Friday, September 25, 2009

Michel Foucault, The Birth of Biopolitics - Chapter Four

I have provided a summary of notes on the fourth lecture given by Michel Foucault at the College de France 1978-79, published under the title The Birth of Biopolitics. This lecture was given on 31 January, 1979.
• State-phobia is a recurring theme across the political and ideological spectrum. Foucault rejects a theory of the state as being like an ‘indigestible meal’ (p. 77), instead focusing upon how activites are brought under governmental rationality or etatisation. ‘The state is not a universal nor in itself an autonomous source of power … The state is nothing else but the mobile effect of a regime of multiple governmentalities’ (p. 77).

• German neo-liberalism rises to prominence in aftermath of WWII. Focus of post-WWII European economic policies was reconstruction, planning, and social objectives, all of which pointed towards greater governmental intervention in the key economic processes along Keynesian lines. Focus of German economic administration in 1948 was upon the removal of price controls and restoring market mechanisms at the earliest opportunity.

• Ludwig Erhard (1948): ‘Only a state that establishes both the freedom and responsibility of the citizens can legitimately speak in the name of the people’ (quoted on p. 81).

• Erhard’s statement not only refers to the obvious need to renounce the recent Nazi past, but also reflects the question on the conditions on which a new German state can be founded if there is not historical or juridical legitimacy. The proposal is that economic freedom can in itself constitute the basis for political sovereignty. Germany as a performative state where ‘the economy, economic development and economic growth, produces sovereignty; it produces political sovereignty through the institution and institutional game that, precisely, makes this economy work’ (p. 84). ‘All these economic partners produce a consensus, which is a political consensus, inasmuch as they accept this economic game of freedom’ (p. 84).

• The German neo-liberal policy was at odds with British neo-Keynesianism of the time, and had its critics on the left and among the unions in Germany at this time. It also appeared to be at odds with Christian doctrine of a social economy. It was therefore proposed that the German liberal order could be a ‘middle way’ between capitalism and socialism, with each of the other categories ambigiuously defined.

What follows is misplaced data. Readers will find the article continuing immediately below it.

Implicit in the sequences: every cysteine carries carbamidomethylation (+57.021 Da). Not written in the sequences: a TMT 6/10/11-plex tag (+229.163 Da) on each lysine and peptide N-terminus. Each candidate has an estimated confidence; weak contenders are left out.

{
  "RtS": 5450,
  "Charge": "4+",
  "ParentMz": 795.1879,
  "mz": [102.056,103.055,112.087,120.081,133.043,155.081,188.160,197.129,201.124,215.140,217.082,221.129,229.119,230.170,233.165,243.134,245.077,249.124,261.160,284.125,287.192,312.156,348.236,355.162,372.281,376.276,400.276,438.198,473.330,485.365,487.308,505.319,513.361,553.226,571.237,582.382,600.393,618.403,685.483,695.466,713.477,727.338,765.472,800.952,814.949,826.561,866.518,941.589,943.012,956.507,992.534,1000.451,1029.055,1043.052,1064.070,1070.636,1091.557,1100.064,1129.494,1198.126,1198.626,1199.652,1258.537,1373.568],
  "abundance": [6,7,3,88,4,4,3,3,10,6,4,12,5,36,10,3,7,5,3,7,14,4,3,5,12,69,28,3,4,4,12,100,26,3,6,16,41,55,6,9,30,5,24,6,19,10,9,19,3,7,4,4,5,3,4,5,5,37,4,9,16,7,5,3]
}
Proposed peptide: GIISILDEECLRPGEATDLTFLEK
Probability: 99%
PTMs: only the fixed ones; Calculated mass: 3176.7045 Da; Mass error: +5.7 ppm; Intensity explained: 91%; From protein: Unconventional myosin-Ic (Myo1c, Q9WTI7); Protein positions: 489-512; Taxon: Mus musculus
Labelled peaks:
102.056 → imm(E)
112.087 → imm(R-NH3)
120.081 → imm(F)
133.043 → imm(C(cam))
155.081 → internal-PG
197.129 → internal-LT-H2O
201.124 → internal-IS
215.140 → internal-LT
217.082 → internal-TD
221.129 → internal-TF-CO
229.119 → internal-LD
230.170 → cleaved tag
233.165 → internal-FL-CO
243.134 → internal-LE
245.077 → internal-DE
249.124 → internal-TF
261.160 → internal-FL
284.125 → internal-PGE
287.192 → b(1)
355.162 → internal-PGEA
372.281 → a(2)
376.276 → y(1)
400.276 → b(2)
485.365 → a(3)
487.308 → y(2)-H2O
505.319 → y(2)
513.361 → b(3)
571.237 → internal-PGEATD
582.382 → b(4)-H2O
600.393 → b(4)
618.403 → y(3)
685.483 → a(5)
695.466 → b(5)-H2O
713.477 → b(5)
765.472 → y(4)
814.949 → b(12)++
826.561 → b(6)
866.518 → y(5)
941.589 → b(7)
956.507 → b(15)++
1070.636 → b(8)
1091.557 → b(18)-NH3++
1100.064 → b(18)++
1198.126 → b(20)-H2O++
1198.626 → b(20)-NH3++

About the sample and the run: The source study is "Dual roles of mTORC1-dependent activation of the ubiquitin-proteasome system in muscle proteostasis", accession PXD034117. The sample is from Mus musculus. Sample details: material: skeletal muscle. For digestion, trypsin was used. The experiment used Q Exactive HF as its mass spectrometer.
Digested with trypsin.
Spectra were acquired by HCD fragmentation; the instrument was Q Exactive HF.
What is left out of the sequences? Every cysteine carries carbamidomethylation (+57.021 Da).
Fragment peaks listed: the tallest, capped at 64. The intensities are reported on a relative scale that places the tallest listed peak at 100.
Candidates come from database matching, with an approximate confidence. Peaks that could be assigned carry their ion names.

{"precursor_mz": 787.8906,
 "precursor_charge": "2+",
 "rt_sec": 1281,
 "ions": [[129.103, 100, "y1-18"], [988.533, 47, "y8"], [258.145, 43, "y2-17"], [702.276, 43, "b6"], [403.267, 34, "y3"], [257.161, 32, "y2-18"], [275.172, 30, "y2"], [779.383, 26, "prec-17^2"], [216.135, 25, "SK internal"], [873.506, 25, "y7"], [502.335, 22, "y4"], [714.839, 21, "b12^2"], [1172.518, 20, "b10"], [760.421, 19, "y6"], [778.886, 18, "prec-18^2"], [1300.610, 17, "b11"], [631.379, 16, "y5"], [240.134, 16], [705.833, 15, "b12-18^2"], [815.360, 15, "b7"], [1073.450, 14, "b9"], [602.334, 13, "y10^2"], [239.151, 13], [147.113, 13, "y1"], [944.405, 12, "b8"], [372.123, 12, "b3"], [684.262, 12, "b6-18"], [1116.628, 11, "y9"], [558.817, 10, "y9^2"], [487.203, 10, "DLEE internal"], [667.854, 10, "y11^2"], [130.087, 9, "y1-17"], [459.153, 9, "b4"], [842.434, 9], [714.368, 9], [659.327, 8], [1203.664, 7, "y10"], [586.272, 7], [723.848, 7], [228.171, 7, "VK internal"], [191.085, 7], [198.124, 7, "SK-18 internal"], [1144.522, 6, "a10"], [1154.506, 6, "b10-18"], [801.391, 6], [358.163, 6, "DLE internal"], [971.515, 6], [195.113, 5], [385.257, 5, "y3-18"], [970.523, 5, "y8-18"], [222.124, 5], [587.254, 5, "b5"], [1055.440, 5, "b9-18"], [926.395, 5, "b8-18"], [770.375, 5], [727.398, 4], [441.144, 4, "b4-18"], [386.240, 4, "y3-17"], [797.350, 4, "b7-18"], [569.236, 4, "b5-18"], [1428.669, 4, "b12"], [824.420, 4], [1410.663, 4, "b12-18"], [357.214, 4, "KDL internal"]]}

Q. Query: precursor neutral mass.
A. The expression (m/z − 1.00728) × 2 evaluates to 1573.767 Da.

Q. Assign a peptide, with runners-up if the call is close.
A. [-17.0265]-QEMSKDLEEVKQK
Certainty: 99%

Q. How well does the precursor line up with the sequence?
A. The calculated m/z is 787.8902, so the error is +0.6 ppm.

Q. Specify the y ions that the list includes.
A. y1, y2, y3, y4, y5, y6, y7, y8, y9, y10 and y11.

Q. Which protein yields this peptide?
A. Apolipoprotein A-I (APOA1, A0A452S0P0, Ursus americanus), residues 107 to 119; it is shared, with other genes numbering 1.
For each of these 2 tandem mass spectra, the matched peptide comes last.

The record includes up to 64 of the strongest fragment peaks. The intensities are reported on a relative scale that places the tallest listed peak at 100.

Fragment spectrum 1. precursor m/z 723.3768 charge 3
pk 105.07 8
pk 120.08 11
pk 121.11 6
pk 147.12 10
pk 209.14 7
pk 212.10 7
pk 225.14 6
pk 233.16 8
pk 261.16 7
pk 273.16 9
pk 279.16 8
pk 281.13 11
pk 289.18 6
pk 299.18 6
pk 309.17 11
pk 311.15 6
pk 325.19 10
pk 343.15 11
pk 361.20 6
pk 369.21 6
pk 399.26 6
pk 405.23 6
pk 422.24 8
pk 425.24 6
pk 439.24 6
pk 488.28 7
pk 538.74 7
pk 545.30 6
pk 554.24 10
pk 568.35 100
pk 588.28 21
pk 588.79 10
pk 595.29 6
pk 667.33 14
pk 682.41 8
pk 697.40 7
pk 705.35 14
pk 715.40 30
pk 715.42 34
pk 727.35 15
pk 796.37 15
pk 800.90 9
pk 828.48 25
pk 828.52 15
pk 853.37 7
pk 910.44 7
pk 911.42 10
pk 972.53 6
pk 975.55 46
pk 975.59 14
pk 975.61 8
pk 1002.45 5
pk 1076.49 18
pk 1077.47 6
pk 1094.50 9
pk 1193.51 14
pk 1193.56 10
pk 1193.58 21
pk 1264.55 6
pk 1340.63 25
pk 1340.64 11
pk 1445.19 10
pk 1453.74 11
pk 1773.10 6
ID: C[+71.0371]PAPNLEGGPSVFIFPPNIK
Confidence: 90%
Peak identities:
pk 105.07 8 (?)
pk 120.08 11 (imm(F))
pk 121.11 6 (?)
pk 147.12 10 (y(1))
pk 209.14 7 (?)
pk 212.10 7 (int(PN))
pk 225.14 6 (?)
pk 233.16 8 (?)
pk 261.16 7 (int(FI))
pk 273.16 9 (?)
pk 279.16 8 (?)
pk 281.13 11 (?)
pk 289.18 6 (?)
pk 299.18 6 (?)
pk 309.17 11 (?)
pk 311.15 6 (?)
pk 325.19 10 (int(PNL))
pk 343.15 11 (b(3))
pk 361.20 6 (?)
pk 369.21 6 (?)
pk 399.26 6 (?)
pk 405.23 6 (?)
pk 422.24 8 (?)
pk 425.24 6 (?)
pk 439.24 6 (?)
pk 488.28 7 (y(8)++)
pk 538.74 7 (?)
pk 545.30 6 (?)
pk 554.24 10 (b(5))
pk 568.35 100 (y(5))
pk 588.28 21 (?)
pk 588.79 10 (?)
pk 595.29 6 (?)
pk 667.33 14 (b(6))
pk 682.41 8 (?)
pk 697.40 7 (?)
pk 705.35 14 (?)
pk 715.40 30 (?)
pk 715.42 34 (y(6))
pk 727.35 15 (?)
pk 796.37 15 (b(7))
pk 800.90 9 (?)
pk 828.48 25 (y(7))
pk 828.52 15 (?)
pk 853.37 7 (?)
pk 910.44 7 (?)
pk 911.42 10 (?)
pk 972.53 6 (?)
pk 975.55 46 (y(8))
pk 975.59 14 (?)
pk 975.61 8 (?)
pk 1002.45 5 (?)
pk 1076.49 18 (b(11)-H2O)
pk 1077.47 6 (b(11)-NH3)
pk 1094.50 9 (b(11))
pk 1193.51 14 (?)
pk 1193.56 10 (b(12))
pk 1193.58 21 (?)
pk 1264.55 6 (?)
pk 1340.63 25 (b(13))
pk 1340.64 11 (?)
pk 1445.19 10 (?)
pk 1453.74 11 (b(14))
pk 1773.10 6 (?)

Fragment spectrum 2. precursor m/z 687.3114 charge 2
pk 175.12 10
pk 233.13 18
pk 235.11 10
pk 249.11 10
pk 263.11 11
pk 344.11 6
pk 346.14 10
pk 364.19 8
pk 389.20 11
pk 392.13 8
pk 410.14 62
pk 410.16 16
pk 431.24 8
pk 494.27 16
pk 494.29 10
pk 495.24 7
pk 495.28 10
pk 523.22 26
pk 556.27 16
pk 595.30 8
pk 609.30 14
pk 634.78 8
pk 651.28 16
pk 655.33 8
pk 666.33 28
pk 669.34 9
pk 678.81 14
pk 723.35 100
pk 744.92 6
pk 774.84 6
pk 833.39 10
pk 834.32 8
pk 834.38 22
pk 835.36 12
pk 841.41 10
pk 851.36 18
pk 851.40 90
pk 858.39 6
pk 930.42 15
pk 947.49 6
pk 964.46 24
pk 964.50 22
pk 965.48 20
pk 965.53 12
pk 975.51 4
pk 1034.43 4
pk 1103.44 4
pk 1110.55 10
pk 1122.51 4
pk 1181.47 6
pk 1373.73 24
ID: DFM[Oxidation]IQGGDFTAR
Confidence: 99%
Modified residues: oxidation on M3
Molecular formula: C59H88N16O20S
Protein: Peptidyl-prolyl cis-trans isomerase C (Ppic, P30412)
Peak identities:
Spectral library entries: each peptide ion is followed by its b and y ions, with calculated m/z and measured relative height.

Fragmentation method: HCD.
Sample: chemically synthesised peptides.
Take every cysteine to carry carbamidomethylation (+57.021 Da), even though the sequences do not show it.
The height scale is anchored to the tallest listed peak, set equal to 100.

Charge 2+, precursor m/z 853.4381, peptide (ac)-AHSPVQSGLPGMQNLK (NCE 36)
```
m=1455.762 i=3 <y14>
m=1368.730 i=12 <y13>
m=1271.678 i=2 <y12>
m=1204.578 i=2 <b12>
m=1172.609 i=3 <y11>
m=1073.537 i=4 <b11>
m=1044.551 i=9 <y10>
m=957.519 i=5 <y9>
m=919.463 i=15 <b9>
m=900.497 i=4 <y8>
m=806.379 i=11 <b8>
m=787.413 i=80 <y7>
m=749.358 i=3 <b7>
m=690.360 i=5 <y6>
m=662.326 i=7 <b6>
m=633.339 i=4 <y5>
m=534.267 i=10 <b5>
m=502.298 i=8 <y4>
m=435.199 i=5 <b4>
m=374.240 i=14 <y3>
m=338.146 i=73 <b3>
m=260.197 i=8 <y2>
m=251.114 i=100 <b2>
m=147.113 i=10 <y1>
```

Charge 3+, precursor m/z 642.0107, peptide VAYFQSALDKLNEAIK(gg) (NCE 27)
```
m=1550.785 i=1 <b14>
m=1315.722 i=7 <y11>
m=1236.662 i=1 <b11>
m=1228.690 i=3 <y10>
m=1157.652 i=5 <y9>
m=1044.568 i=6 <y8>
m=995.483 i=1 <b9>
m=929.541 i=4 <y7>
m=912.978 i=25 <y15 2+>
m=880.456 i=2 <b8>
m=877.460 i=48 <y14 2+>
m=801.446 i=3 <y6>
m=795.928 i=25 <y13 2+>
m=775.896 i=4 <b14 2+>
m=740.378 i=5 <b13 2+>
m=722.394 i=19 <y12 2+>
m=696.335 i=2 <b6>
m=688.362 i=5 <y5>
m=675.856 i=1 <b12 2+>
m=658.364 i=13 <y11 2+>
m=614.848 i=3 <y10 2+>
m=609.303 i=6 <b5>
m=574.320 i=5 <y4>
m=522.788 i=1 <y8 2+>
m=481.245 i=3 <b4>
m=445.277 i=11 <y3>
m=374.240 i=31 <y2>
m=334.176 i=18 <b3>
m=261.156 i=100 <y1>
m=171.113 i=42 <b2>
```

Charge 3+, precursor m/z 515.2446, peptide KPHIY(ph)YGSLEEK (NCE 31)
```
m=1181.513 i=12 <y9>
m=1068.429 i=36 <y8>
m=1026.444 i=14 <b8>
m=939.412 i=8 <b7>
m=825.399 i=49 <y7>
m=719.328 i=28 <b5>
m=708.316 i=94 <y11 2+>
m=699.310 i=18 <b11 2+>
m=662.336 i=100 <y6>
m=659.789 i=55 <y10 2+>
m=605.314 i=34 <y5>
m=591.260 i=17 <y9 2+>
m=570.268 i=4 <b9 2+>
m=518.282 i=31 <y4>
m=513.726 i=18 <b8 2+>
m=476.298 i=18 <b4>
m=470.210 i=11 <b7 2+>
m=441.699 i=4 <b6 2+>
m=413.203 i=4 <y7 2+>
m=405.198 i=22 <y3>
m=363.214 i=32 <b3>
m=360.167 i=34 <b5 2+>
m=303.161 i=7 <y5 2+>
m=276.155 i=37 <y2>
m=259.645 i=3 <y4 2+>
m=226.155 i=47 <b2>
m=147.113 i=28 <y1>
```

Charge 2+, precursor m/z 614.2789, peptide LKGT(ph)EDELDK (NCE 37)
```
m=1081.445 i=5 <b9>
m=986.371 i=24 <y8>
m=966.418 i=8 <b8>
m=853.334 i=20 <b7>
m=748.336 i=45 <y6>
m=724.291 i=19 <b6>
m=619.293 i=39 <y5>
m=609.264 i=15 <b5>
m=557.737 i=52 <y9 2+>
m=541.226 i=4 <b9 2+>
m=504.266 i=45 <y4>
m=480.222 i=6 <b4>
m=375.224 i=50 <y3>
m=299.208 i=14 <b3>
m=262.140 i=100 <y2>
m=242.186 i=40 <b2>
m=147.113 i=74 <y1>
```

• German social democracy (SPD) turns from its Marxist inspired socialism towards an acceptance of the market economy and private property at the Bad Godesberg Congress of 1959, as long as it is compatible with ‘an equitable social order’ and does not produce monopolies. Foucault does not approach this as an SPD sell-out of its Marxist/socialist principles, but rather as an indicator of the extent to which the neo-liberal program had constituted the revised basis of the German state itself.

• ‘What socialism lacks is not so much a theory of the state as a governmental reason, the definition of what a governmental rationality would be in socialism. That is to say, a reasonable and calculable measure of the extent, modes, and objectives of governmental action’ (pp. 91-92).

• ‘In actual fact, and history has shown this, socialism can only be implemented connected up to diverse types of governmentality. There is no governmental rationality of socialism. It has been connected up to liberal governmentality, and then socialism and its forms of rationality function as counter-weights, as a corrective, and a palliative to internal dangers’ (p. 92) – it can also function as the internal logic of the administrative apparatus of a police state, where there is a fusion of government and administration (Soviet/Eastern European model)

• There is a consistent questioning of what is “true” socialism – was it the Germany of Helmut Schmidt, Erich Honecker, or something else – but we never ask what is “true” liberalism, as liberalism is not concerned with conformity to texts, but rather with more pragmatic logics of governmentality.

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